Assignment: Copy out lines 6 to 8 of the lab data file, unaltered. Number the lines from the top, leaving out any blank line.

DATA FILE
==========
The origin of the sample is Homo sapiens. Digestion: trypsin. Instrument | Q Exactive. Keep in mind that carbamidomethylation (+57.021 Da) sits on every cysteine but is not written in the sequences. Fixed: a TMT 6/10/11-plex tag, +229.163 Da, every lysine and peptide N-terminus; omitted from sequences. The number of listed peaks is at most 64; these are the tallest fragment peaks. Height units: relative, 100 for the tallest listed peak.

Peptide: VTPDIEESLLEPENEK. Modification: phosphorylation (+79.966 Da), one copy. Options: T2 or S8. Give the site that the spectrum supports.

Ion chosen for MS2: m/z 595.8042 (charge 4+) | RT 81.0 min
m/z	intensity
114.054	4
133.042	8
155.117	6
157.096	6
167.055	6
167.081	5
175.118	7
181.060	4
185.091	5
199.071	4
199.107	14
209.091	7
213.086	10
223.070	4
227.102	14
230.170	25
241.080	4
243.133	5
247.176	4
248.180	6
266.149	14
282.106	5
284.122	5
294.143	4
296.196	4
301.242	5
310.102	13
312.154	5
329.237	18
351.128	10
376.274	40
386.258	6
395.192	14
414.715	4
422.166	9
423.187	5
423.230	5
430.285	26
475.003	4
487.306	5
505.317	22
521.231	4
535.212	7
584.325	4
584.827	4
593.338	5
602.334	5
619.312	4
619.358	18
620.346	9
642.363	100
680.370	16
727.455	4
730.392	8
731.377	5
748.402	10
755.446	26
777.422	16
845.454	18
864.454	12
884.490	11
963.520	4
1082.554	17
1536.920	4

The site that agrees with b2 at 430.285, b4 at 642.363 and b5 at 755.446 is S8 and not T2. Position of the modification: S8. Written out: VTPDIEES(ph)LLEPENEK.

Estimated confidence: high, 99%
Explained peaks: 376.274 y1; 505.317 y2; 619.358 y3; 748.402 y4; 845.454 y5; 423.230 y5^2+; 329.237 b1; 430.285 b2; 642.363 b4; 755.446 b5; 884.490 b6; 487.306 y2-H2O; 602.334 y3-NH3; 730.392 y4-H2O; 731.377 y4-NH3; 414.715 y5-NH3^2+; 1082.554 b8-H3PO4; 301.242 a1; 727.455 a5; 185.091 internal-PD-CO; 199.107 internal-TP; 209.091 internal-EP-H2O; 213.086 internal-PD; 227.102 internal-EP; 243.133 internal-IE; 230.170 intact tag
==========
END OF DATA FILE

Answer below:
133.042	8
155.117	6
157.096	6